have undergone a makeover. But much more importantly,
most teams -- including Manuela Veloso's Carnegie Mellon
team -- have written new software programs for their
dogs that make them walk much faster.
ALDA It sort of crowds the ball into the goal.
ALDA (NARRATION) The CMU dogs' new and faster walk can
pose new dangers for the opposition.
ALDA Oh, it fell over.
MANUELA VELOSO Right there it
ALDA Did your guy knock him over do you think?
MANUELA VELOSO I think so. Not on purpose, but it just happened.
ALDA (NARRATION) But as the blue team rallies, CMU's
goalie -- down here at our end of the field -- seems
to have lost interest in the game.
MANUELA VELOSO This
is actually our goalie.
ALDA He's out to lunch.
MANUELA VELOSO We have a big
problem with the goalie so for the finals we have to…
ALDA Uh oh, here it comes, here it comes.
Oh but now I think that when it sees the ball it does
the right thing.
ALDA (NARRATION) Another innovation CMU introduced last
year is this elegant head swipe to move the ball up
the field. The coolest new move this year is a two legged
kick -- which starts as the dog drops to its haunches
ALDA There he goes, there he goes. Oh, he's moving nicely.
MANUELA VELOSO That was a nice goal, huh?
ALDA That was beautiful.
ALDA (NARRATION) Not only has competition sharpened
the dogs' skills -- so has cooperation. Every year,
each team shares its software secrets -- even the computer
code itself -- with all the rival teams. The result
is that everyone is building on everyone else's breakthroughs.
MANUELA VELOSO Years ago they could hardly see the ball.
They spent all the time just looking around, "where
am I, where am I." But now we take it for granted…
ALDA Everybody's improved because you've shared your
information, your knowledge. Of course, you wait until
after you win the game.
MANUELA VELOSO That's true.
ALDA (NARRATION) The team at the forefront of much of
this innovation is from Australia's University of New
South Wales, here playing in the other semi-final. This
year they've introduced another new kick. CLAUDE SAMMUT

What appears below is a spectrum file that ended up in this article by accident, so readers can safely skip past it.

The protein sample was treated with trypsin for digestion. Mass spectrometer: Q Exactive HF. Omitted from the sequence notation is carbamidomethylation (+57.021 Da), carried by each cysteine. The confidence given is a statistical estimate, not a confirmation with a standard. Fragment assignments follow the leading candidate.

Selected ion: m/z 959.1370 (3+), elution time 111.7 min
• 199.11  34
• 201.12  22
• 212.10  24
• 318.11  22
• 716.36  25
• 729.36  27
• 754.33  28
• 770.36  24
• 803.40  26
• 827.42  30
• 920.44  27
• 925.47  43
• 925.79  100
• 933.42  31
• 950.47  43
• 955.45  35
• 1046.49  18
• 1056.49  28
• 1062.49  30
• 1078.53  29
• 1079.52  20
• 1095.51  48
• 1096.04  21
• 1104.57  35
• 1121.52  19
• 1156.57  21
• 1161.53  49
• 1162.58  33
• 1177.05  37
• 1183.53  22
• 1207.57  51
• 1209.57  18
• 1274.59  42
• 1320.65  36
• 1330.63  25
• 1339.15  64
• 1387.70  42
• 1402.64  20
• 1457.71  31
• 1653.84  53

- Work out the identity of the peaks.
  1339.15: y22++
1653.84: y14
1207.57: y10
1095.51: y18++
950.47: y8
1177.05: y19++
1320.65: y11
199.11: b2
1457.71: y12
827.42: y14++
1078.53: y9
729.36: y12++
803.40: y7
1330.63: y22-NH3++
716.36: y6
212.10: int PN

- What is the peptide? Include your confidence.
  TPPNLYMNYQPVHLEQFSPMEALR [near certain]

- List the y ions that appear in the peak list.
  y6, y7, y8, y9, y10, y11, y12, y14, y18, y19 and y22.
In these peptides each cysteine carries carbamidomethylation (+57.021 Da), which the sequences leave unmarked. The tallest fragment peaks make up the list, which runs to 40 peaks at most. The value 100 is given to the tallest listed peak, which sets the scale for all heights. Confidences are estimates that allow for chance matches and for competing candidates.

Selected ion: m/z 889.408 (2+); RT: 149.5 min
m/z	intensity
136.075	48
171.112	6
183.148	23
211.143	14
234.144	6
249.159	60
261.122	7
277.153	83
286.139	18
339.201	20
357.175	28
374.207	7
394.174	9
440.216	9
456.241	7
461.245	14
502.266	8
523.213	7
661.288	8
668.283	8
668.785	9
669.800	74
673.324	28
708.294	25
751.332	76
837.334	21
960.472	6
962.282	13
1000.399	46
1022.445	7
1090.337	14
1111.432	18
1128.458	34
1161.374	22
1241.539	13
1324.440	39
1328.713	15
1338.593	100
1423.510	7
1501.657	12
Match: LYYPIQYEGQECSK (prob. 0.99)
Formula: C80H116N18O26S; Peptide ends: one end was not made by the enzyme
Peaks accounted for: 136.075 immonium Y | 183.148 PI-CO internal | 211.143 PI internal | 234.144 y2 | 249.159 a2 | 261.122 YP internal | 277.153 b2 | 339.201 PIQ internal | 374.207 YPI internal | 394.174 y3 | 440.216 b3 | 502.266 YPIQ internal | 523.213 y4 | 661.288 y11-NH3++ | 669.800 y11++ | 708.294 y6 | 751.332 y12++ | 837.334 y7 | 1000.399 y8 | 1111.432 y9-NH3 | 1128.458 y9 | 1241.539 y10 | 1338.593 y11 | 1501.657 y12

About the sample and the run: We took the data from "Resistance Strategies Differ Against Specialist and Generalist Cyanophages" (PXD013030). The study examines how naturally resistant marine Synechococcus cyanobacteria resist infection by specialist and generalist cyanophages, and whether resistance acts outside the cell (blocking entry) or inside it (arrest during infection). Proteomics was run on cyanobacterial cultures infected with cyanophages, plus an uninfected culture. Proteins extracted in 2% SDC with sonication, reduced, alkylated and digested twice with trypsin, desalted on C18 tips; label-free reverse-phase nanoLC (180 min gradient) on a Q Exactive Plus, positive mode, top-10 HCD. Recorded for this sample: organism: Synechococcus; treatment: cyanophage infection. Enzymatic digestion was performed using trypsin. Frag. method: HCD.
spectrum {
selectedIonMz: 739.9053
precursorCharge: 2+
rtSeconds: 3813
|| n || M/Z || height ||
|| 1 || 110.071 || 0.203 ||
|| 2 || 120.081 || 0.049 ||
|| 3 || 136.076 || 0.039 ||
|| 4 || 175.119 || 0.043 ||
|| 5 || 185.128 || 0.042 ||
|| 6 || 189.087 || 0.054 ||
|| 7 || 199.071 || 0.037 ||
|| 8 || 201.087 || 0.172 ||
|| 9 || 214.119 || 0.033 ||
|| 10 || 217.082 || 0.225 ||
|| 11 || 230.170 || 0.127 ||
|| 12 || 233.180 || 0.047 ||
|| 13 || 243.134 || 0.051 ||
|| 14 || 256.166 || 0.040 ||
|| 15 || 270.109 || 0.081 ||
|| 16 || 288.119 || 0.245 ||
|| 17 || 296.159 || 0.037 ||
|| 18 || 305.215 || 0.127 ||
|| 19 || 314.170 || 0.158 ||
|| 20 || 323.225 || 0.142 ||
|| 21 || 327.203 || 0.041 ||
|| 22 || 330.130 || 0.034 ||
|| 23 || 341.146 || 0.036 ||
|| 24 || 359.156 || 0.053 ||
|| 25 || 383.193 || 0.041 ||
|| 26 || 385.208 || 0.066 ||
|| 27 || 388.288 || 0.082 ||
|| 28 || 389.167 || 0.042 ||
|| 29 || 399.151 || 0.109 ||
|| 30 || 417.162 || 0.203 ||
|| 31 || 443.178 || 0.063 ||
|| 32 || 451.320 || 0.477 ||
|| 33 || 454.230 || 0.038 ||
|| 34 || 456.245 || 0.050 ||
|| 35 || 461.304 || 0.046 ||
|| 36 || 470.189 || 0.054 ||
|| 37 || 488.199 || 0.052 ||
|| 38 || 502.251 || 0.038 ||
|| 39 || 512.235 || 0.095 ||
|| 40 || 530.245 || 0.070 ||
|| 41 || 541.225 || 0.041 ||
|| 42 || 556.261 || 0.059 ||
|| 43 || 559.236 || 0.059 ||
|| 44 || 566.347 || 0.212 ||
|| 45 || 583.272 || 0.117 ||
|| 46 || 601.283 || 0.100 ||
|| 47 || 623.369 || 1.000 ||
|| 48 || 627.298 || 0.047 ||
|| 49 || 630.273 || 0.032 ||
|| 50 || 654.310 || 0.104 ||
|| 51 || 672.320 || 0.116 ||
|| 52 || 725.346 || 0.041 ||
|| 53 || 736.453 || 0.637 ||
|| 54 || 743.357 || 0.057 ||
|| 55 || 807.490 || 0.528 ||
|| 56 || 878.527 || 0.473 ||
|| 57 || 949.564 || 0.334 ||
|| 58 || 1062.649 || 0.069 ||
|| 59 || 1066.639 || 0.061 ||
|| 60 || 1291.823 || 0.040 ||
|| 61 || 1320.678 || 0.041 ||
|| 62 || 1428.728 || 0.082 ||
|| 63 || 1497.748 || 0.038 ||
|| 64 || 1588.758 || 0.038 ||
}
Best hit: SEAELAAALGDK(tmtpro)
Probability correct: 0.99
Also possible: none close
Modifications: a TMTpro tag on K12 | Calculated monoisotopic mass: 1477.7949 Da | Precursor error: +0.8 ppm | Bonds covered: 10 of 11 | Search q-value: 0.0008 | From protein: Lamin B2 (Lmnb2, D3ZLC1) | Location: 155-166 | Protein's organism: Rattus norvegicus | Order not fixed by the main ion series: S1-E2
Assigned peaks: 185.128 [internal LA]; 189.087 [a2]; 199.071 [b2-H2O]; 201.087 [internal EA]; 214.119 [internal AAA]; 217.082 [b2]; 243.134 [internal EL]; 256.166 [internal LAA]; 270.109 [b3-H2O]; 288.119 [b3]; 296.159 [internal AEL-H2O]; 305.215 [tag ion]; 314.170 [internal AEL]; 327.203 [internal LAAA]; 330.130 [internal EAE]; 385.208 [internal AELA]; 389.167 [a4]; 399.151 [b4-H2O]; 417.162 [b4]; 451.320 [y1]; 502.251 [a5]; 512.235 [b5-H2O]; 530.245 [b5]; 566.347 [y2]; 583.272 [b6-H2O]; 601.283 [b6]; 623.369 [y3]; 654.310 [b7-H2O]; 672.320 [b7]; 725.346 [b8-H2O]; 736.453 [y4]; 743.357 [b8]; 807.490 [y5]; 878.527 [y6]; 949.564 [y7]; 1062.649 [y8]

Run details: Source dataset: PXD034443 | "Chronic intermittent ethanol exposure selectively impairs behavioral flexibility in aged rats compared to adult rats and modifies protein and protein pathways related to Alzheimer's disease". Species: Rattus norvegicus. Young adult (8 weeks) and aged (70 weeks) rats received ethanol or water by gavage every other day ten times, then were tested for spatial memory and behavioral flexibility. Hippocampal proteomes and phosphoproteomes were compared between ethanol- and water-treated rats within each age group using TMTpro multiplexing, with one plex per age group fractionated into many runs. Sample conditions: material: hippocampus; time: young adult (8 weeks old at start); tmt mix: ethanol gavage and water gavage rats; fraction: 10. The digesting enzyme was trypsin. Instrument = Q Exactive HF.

When the ball is between the front legs of the robot,
if it does a quick turn, that will give you a flick
sideways, which is quite effective because it gets the
ball away from the opposition. There's a short range
kick, which is a push forward on the chest. And there's
another one which is two legs forward. You'll see other
teams doing that because they copied it from us last
ALDA (NARRATION) There's another new trick in the Australian's
play-book this year -- one that uses the dogs' sense
of hearing as well as sight. To avoid teammates scrapping
with each other, one robot will back off if it sees
a same-color dog with the ball. As it backs away it
whistles, letting the lead robot know where it is. It's
a tactic likely to be widely imitated next year -- and
this year has helped the Australians get to the finals
-- where CMU's goalie still hasn't quite figured out
its head from its tail. Final score, UNSW 9, CMU 2.
MANUELA VELOSO I'm very proud, very proud. Of course,
silver is not gold, but again, gold is just for one.
ALDA (NARRATION) It's not just the robot dogs whose
skills have improved for RoboCup 2001.
ALDA (NARRATION) Cornell's wheeled robots, the current
world champions in their league, can now move in any
direction while facing in any direction.
Okay, now this is going to be our ball control. This
is the hard test.
ALDA (NARRATION) The Cornell robots have also developed
a sophisticated passing game, aided by a spinning bar
to put backspin on the ball, holding it against the
robot while it maneuvers. In their quarter final match,
Cornell is up against a team from Portugal. The backspinner
comes into play at once as a Cornell robot tugs the
ball from a corner, turns and passes.
ALDA Yeah, wow! They're really good at passing.
RAFAELLO D'ANDREA Yup. Oh, nice save.
ALDA (NARRATION) Portugal is countering with aggressive
ALDA This other guy. He seems to be hitting your shins.
RAFAELLO D'ANDREA It is.
ALDA (NARRATION) Cornell has already played four games
in the tournament, winning them all handily. They seem
to have this game under control too, until after this
hard hit in the corner… CROWD Whoa! Whoa! Hey! (Clapping)
ALDA You've never had a goal scored on you?
RAFAELLO D'ANDREA No.
ALDA Until now.
RAFAELLO D'ANDREA Until now.
ALDA (NARRATION) As play resumes, the Cornell robots
remain in firm control of the mid-field, thanks to their
positioning and passing.
RAFAELLO D'ANDREA Whoa!
ALDA Jeez, what a pass. They can pass like, at an angle.
RAFAELLO D'ANDREA Oh yeah.
ALDA (NARRATION) But despite Cornell's passing, the
Portuguese defense holds them scoreless through the
first 10-minute half.
ALDA Why is this such a tense game?
RAFAELLO D'ANDREA They're a really good team. They're
playing our defense perfectly. They had a great opportunity.
Our defender was caught out of the zone. The other player